When married spouses separate without a reasonable prospect of reconciliation, the spouse whose net family property is the lesser of the two is entitled to an equalization payment equal to one-half the difference between the spouse’s respective net family properties, with a few exceptions.
There is a common misconception that all property purchased throughout the marriage is jointly owned. Although the equalization of property ensures that the value of most assets are equalized, it does not provide for the division of specific assets or mean that each asset is individually divided. For instance, if one spouse purchases investments from his or her sole account during the marriage, the other spouse is not necessarily entitled to 50% of those investments. Instead, the investments will be a component of the owner’s net family property when determining the equalization payment owing from one spouse to the other.
The definition of property in Ontario’s Family Law Act is expansive, and includes all property in which a spouse holds an interest, either vested or contingent, including, but not limited to, jointly owned property, property the spouse has disposed of but which the spouse has the power to revoke the disposition, or pension assets. The following are examples of a spouse’s assets for the purpose of determining his or her net family property:
Upon separation, each spouse is entitled to retain property held solely in his or her name. However, in certain instances, it may be necessary to sell or transfer property in order to satisfy the equalization payment owing.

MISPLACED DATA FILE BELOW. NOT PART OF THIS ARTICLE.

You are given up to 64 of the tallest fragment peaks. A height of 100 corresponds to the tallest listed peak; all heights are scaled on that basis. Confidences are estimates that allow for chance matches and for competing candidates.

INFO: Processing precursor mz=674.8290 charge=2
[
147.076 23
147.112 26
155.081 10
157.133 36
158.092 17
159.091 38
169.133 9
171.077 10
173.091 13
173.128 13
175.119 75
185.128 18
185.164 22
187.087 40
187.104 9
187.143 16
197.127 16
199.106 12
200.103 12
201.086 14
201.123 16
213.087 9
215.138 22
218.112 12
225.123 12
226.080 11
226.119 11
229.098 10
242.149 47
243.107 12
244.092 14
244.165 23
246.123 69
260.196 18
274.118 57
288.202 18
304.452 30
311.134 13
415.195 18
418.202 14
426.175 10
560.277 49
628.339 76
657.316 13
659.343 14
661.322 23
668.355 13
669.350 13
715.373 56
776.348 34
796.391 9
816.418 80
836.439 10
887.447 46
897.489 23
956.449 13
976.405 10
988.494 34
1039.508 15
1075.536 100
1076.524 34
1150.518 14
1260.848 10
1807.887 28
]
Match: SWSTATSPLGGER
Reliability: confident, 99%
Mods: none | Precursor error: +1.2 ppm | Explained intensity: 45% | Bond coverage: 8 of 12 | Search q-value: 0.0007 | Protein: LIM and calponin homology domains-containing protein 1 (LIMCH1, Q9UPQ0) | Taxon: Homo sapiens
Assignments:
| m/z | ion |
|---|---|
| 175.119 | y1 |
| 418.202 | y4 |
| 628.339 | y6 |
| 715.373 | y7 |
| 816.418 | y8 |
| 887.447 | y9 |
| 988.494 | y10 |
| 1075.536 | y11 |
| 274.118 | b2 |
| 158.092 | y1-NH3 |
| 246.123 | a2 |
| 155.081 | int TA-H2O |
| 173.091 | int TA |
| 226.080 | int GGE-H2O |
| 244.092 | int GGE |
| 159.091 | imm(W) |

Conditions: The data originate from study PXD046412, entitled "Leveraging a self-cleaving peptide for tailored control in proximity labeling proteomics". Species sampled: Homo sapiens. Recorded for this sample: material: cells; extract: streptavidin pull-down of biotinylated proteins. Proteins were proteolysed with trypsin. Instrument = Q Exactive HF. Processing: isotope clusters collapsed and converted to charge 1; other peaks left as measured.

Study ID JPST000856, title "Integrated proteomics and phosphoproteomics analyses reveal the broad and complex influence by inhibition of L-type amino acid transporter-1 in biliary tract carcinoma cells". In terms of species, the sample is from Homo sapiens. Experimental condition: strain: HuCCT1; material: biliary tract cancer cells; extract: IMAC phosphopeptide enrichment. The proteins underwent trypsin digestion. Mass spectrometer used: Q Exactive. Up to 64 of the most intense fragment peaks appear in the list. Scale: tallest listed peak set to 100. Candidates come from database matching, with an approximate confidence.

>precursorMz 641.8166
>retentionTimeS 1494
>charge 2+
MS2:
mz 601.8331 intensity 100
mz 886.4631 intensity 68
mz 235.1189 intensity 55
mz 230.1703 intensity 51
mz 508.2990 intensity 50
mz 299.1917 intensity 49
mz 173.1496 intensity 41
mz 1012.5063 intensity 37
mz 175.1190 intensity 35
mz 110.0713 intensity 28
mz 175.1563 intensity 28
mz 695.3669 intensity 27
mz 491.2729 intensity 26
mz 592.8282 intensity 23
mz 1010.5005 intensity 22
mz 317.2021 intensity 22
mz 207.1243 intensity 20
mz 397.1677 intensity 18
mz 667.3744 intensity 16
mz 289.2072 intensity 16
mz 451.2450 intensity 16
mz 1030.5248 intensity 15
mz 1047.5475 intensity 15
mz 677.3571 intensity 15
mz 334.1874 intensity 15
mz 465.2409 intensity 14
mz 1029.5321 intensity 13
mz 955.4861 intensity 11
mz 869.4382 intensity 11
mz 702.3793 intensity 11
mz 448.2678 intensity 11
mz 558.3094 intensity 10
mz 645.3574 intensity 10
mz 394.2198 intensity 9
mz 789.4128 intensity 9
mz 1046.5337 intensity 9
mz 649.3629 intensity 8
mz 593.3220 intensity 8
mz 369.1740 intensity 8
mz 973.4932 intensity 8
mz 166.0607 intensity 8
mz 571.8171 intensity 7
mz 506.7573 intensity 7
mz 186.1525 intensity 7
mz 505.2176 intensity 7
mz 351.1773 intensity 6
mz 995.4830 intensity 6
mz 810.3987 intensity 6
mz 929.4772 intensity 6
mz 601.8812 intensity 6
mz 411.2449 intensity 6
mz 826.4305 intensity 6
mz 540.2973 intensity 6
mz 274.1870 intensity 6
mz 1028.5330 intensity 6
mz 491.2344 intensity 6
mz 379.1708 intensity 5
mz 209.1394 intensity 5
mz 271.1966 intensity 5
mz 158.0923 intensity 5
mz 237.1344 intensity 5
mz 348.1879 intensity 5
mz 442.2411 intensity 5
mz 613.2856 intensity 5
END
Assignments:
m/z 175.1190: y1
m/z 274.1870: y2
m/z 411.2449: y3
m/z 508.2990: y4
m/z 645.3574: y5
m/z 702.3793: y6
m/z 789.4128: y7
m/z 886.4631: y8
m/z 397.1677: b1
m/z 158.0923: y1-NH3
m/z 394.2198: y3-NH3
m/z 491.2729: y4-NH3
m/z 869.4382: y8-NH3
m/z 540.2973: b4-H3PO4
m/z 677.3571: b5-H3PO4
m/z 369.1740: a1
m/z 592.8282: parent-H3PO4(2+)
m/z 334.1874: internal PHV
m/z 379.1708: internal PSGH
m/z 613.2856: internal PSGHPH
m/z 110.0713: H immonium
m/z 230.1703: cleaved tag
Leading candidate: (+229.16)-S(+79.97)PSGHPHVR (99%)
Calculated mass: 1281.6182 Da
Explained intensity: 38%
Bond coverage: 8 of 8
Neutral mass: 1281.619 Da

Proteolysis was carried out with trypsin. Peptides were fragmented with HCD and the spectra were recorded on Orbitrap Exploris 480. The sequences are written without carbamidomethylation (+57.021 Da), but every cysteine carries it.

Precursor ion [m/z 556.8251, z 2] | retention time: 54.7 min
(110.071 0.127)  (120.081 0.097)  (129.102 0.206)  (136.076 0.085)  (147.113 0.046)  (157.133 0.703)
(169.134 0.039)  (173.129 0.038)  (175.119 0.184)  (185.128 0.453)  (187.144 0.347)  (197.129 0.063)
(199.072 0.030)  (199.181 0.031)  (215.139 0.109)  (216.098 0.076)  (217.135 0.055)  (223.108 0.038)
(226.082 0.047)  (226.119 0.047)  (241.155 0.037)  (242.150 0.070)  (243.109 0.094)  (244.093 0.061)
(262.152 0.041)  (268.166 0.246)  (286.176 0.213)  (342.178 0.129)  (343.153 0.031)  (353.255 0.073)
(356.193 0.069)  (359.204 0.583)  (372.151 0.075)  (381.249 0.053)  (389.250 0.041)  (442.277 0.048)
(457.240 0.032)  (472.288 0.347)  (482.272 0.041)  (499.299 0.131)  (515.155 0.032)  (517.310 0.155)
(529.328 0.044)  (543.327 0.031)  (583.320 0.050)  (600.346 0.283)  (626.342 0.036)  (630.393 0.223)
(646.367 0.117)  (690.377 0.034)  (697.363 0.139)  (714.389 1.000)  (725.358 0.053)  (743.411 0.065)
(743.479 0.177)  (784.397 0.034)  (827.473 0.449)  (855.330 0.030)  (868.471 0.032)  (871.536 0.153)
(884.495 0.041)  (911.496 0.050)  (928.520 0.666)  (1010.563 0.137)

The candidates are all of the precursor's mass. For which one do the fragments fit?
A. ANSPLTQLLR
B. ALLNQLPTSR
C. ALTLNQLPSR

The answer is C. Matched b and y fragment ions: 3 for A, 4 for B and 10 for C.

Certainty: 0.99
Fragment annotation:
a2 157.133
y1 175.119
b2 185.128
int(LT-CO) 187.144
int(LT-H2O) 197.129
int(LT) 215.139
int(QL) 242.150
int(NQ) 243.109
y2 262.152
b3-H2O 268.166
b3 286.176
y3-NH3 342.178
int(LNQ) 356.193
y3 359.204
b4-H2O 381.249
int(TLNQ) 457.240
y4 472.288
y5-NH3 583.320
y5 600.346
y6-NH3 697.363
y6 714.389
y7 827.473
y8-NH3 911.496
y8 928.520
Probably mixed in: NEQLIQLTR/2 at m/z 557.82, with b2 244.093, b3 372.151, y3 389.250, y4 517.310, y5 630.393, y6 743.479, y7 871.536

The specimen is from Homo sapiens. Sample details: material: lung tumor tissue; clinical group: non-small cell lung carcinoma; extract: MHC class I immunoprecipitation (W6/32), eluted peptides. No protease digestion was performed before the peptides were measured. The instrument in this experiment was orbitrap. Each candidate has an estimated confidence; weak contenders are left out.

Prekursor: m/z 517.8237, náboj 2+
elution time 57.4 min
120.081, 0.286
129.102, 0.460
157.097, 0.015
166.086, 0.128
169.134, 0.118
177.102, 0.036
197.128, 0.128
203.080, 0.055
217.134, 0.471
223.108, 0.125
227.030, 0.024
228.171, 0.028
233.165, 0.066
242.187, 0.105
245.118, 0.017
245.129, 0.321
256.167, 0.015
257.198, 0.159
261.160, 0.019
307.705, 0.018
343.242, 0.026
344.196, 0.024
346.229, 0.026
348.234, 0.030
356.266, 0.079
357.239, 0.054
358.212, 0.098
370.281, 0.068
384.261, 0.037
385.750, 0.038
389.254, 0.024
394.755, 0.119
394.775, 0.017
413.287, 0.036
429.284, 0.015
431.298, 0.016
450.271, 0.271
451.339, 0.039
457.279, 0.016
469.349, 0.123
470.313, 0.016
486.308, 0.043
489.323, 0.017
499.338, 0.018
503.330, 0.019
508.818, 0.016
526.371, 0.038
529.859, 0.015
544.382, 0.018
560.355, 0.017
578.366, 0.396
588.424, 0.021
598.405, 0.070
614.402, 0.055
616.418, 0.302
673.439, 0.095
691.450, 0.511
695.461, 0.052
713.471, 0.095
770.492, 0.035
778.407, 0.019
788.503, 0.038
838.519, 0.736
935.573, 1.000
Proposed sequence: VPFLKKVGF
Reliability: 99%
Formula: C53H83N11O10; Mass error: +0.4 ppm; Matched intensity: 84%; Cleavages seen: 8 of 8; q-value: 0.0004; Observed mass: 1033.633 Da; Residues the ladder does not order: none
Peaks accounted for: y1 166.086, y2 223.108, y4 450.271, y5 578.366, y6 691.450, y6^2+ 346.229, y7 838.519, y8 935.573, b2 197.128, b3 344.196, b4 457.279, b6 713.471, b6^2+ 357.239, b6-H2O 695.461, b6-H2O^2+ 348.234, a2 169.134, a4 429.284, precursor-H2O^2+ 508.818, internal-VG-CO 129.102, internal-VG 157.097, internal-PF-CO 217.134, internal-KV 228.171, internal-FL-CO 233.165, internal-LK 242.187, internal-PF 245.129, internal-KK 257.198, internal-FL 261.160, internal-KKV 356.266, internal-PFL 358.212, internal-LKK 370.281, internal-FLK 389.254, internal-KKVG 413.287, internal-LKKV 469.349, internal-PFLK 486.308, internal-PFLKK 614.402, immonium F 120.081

Consider the following example: A Husband and Wife separate. They do not own a home and have no debts or liabilities and the only asset of considerable value is the Wife’s pension, valued at $200,000.00. Although the pension belongs to the Wife, it will likely be necessary for the Wife to transfer approximately 50% of her interest in the pension after accounting for disposition costs to her Husband in order to satisfy the equalization payment.
In some cases, it may be necessary to retain a professional to determine the value of particular assets such as a business, federal pension, or real estate. For example, a certified business valuator may be necessary when determining the value of a business for the purposes of equalization.
For more information on what constitutes "property" under the Family Law Act or property division in general, please contact Morrison Williams at 905-337-0002 or complete our intake form in order to schedule a free consultation.